Phosphatemia—How Green is your Water?

Phosphate in drinking water
Colorimetric phosphate test

My swimming pool has a thin green carpet. The fish and frog pond is choked with weed and slime. Even sugar water in the hummingbird feeder turned cloudy in 24 hours. What’s going on?

Now I’ve lit my pipe let’s start the inquiry, Dr. Watson.  Does the water have a common source? Is it polluted?

Yes and no, Holmes. The water originated from our faucet, but we didn’t spread fertilizer in the garden.

Hmm. Tell me, then, what can make stuff grow quickly in water?  

My dear Holmes, I’m reminded of rapidly growing dead zones in the Bay during summer, though the tides were ‘red’ with algae, never green. But if I have the same problem at home the answer must be phosphate.

Congratulations on your deduction and commiseration with the slimy state of your water. Now give it a test.


A combination of colorimetric and laboratory tests confirmed high levels of phosphate in samples from all three sources, but even higher straight out of the tap people drink from. In excess of 4,000 parts per billion, exceeding the sanitation capacity of free chlorine in the pool. How so, when only <100 ppb from the garden well and rainwater barrel?

Remember Flint, Michigan, in 2014? The city managers (that’s what they call them) switched the water supply to save money. Instead of the Detroit river where phosphate was added they drew from the Flint river which has only a low natural level.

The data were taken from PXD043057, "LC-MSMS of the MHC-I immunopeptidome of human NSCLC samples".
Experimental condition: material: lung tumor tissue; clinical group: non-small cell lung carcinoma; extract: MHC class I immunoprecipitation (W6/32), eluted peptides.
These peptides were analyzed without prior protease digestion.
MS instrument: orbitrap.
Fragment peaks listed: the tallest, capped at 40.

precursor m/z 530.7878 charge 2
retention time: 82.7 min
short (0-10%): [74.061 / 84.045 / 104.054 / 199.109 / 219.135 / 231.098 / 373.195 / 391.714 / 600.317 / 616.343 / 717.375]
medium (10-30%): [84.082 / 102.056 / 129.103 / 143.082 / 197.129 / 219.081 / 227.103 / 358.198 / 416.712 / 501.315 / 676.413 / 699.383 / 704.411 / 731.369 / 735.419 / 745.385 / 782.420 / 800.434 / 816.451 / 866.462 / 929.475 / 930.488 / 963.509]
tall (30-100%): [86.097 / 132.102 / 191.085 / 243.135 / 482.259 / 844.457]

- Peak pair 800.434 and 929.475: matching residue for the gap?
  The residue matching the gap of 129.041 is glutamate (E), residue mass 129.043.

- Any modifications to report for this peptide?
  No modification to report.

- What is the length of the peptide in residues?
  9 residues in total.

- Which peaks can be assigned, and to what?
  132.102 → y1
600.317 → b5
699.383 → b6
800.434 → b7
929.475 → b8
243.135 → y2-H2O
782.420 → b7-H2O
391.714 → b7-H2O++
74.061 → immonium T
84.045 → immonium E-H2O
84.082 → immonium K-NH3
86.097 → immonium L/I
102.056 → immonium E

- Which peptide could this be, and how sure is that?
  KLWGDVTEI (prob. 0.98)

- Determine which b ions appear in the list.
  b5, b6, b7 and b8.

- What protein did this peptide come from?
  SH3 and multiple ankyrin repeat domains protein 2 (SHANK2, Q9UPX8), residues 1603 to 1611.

Phosphate is added to domestic water supplies around this country, Britain and others included, to avoid poisoning children in homes that still have lead plumbing. It reduces lead in drinking water by coating pipes. Few people seem to know or ask what’s in their water. Phosphate isn’t mentioned in the James City County Water Quality Report, although plenty about bacteria.

Like other living organisms, bacteria need phosphorus to grow, and some kinds are able to liberate more from insoluble mineral. The municipal answer to lead provides more food (PO4) for bacteria and algae to grow, and that consequence is fixed by pumping more chlorine in our water.

Holmes didn’t seem worried about drinking our local water (or that in Baker’s Street, London). He is glad of a generous helping of phosphate in his diet to top up his hydroxyapatite and ATP reserves, but spurns colas supercharged with phosphoric acid for the sake of his brain.

By Roger Gosden

British-born scientist specializing in reproduction & embryology. Career as professor & research director spanned from Cambridge to Cornell's Weill Medical College in NYC. Married to Lucinda Veeck Gosden, embryologist for the first successful IVF team in America. Retired early to Williamsburg, Virginia, to write and recover from 'nature deficit disorder'. Currently a visiting scholar at William & Mary. https://en.wikipedia.org/wiki/Roger_Gosden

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